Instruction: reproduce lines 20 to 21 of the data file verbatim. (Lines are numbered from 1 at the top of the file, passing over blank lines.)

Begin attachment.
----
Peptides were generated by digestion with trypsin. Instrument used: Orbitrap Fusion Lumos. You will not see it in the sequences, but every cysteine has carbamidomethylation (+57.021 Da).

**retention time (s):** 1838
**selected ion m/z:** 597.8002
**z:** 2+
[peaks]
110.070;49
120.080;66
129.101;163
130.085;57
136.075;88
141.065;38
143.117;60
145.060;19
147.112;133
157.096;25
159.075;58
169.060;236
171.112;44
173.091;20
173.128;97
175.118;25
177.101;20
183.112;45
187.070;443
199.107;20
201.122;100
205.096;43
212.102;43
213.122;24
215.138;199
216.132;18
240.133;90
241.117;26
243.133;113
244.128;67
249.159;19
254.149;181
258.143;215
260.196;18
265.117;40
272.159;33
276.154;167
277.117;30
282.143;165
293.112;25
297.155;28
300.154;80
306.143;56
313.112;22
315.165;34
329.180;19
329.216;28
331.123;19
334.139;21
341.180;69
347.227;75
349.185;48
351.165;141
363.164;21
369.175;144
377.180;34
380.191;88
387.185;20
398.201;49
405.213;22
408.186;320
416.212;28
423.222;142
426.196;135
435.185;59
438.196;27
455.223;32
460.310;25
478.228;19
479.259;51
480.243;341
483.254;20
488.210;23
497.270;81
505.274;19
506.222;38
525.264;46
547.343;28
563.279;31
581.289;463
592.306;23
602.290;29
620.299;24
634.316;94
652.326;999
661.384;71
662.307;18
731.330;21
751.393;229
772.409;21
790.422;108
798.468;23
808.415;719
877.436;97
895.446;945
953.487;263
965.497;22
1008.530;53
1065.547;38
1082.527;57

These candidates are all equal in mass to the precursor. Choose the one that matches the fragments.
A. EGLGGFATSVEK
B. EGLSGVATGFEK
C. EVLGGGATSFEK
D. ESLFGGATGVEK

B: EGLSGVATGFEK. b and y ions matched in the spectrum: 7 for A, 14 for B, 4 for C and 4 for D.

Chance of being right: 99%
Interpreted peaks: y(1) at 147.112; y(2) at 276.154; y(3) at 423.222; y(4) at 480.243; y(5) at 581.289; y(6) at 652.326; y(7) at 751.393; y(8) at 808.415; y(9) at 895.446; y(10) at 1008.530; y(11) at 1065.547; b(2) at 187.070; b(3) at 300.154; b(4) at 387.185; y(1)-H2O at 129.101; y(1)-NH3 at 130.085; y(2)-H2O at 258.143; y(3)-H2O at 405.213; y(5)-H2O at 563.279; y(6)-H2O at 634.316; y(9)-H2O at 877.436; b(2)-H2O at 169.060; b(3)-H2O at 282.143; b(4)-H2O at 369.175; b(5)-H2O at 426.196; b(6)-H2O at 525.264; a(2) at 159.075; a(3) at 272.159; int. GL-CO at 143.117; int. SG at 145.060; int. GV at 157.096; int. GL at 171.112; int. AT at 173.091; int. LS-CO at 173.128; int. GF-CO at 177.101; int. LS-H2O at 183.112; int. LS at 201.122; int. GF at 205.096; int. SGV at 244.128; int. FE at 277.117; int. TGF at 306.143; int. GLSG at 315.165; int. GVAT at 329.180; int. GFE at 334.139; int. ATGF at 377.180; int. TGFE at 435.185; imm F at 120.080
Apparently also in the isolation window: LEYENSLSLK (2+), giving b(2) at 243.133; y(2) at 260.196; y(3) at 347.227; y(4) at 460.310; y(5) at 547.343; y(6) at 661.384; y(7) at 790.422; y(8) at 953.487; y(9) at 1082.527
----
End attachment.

173.128;97
175.118;25